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Enoch Owusu-Sekyere     Graduate Student or Post Graduate 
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Enoch Owusu-Sekyere published an article in March 2018.
Top co-authors
Henry Jordaan

11 shared publications

Y.T. Bahta

5 shared publications

Department of Agricultural Economics, University of the Free State, Bloemfontein, South Africa

Tlalang Boipelo Elizabeth

2 shared publications

Department of Agricultural Economics, University of the Free State, Bloemfontein, South Africa

6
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Publication Record
Distribution of Articles published per year 

Total number of journals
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6
 
Publications
Article 0 Reads 0 Citations Assessing participation in homestead food garden programmes, land ownership and their impact on productivity and net ret... Y.T. Bahta, E. Owusu-Sekyere, B.E. Tlalang Published: 05 March 2018
Agrekon, doi: 10.1080/03031853.2018.1437051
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This paper examines the determinants of participation in homestead food garden programmes and its impact on productivity and net returns of smallholder maize producers in the Gauteng province of South Africa. The paper further establishes the nexus between land ownership and outputs from homestead food garden programmes. The data was obtained from 500 maize-producing households. The findings demonstrate that participation in homestead food garden programmes could significantly enhance the welfare of rural households by increasing their yield and net returns. Participation in the programme increased maize yield and net returns by 43.37 per cent and 22.01 per cent respectively. Cultivating more than one hectare of farmland enhanced the outcome of participation in a homestead food garden programme more relative to cultivating less than one hectare. Homestead food garden programmes should be run in conjunction with land ownership. Our findings demonstrate the need for policymakers and evaluators of agricultural interventions to consider farmers’ decisions to participate, programme outcomes and land ownership in their assessments in order to avoid biased judgement. The willingness of people to participate in farming should be paramount to the homestead food garden programme and land ownership policy, otherwise the redistribution of farmland to people who are not willing to farm will be meaningless.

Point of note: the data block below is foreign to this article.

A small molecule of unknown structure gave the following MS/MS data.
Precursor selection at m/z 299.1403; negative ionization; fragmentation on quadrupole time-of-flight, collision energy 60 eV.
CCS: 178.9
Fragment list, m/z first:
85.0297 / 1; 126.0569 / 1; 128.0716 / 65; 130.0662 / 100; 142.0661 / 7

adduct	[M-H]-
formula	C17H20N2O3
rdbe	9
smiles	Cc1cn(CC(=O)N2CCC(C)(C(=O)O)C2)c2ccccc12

Article 0 Reads 0 Citations The impact of the homestead food garden programme on food security in South Africa Bahta Yonas Tesfamariam, Enoch Owusu-Sekyere, Donkor Emmanue... Published: 20 January 2018
Food Security, doi: 10.1007/s12571-017-0756-1